For goodness’ sake, one of Wales’ parties has to offer us some hope. It isn’t going to be the unionists. Plaid needs to get its act together, as did the SNP.
Jeff D & Ally
I don’t know what your ‘love-in’ with the LibDems is, but as far as I can see of the three unionist parties they’re the most irrelevant and ineffective. Their role in the Coalition has been a disaster, from tuition fees to wrecking any possibility of electoral reform & abolition of the Lords. They’ve been in coalition with Labour, twice, in the Bay, during which time Wales continued its remorseless decline towards penury. Their claimed great achievement of increasing personal tax allowances has been negated by the massive increase in inflation. In any case, increasing allowances doesn’t help non-taxpayers at all.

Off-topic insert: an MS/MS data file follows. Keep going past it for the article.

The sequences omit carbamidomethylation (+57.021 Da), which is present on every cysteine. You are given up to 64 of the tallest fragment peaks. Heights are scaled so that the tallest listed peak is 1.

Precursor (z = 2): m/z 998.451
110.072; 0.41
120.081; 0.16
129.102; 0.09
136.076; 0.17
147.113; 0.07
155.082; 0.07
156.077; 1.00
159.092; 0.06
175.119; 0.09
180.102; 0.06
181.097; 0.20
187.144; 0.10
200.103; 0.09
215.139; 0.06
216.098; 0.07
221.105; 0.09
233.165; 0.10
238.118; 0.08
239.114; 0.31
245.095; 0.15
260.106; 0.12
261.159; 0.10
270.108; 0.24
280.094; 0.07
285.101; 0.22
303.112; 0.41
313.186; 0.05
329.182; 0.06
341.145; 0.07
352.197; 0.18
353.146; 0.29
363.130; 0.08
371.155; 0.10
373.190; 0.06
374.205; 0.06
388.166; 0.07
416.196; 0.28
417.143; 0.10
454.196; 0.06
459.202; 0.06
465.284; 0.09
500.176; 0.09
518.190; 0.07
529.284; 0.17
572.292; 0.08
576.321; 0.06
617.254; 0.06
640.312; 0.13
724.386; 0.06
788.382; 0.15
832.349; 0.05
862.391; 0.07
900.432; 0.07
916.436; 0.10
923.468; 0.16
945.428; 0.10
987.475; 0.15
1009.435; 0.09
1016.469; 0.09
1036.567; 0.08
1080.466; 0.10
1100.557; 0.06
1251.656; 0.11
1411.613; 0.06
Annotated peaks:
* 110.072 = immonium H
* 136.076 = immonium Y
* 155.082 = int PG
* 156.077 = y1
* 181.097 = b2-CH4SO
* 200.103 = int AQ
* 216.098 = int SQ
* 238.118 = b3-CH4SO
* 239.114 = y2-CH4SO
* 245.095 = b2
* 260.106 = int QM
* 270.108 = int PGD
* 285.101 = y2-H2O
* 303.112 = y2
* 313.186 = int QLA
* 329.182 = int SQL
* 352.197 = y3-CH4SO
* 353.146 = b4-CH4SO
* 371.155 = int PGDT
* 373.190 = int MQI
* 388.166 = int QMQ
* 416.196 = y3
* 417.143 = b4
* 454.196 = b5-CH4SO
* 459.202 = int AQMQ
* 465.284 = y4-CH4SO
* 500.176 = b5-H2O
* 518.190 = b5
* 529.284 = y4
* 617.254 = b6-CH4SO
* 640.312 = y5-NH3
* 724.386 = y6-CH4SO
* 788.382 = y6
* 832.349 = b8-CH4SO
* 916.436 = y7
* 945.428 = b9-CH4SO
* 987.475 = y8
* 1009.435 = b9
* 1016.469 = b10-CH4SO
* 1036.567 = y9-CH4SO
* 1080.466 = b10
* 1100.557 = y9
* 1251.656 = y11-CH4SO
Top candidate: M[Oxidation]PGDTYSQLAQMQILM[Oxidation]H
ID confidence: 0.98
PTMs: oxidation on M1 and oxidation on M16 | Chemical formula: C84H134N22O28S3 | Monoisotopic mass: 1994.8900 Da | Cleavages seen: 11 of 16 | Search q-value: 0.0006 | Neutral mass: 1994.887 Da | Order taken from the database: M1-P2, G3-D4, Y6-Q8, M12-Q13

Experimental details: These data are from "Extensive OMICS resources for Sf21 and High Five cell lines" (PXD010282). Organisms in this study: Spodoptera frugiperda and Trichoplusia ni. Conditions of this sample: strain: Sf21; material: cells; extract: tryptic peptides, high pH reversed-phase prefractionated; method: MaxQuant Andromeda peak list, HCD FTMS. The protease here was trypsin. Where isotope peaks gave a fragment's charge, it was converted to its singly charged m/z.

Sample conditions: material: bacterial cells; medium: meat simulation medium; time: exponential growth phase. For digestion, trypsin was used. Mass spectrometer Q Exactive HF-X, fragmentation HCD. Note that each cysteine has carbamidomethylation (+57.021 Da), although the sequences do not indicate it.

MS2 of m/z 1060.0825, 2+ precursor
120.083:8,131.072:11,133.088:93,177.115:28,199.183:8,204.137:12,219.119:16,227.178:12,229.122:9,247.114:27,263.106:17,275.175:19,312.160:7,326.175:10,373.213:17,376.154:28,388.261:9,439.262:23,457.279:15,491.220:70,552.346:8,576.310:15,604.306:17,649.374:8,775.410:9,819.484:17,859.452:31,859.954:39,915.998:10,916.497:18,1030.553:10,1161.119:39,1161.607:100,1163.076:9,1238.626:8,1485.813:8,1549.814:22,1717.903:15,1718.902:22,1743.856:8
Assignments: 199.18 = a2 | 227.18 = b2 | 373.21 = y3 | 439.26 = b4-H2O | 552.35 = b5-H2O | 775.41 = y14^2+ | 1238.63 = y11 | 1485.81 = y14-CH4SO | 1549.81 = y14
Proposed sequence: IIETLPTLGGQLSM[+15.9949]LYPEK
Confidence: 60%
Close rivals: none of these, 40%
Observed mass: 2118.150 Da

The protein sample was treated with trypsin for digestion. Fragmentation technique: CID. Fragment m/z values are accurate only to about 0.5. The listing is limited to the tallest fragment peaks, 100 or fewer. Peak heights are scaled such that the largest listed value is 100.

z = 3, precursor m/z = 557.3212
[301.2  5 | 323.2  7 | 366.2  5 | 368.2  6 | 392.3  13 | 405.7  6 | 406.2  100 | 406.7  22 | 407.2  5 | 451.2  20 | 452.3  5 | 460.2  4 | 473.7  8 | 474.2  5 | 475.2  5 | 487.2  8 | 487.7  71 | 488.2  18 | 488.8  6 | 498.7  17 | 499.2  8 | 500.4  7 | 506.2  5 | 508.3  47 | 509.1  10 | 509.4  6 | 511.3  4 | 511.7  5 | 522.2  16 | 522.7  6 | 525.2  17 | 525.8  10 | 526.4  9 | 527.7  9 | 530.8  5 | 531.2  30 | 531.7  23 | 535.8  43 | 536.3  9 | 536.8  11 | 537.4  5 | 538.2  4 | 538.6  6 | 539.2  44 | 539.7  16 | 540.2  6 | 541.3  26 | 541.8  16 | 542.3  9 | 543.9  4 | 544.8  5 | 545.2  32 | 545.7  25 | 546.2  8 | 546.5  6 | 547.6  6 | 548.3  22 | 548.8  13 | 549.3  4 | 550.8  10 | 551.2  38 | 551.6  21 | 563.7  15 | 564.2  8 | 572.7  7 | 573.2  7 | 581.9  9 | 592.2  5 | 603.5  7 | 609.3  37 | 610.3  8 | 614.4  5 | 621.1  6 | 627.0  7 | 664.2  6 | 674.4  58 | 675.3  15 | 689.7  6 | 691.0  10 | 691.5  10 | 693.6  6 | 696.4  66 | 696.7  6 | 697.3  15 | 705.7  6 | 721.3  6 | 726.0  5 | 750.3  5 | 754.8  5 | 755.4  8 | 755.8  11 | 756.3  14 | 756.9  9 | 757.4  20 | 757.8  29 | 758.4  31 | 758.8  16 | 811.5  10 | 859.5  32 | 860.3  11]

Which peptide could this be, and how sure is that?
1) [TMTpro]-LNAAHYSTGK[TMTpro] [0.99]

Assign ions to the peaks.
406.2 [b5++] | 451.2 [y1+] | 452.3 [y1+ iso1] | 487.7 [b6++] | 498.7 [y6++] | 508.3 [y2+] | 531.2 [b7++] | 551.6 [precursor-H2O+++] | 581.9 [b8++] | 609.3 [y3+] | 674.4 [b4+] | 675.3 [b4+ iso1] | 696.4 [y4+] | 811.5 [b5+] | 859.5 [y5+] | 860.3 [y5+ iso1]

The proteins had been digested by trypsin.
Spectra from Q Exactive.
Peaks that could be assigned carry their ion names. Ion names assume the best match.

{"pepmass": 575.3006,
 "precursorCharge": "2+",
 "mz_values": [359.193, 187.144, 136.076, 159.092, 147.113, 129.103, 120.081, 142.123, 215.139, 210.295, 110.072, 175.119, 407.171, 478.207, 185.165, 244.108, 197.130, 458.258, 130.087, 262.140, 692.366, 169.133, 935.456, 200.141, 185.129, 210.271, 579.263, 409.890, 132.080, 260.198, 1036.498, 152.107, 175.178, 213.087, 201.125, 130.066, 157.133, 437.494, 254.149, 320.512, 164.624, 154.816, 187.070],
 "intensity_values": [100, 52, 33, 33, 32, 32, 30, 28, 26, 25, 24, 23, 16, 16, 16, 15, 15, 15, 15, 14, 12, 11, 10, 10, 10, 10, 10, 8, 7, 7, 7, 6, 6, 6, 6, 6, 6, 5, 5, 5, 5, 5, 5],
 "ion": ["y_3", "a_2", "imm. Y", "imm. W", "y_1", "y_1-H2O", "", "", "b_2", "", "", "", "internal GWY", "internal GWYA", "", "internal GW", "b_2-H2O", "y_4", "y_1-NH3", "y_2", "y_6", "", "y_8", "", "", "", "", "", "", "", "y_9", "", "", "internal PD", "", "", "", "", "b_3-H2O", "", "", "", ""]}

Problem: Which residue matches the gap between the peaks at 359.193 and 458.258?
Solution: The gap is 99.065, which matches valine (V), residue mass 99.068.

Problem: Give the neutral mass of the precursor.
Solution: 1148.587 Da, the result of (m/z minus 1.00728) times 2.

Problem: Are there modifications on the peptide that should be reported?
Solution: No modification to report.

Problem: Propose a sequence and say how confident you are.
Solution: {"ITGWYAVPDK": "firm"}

And when the English vote to leave the EU, where’s your funding then?
The EU is a voluntary union for the benefit of all. The UK is a forced union of injustice, intollerence and exploitation.
Give me the EU every time. Only tyrants like the UK.
So that must mean then, Gwyn, that 90% of Welsh voters are in favour of tyranny. Turkeys voting for Christmas? How do you explain it, I’m baffled.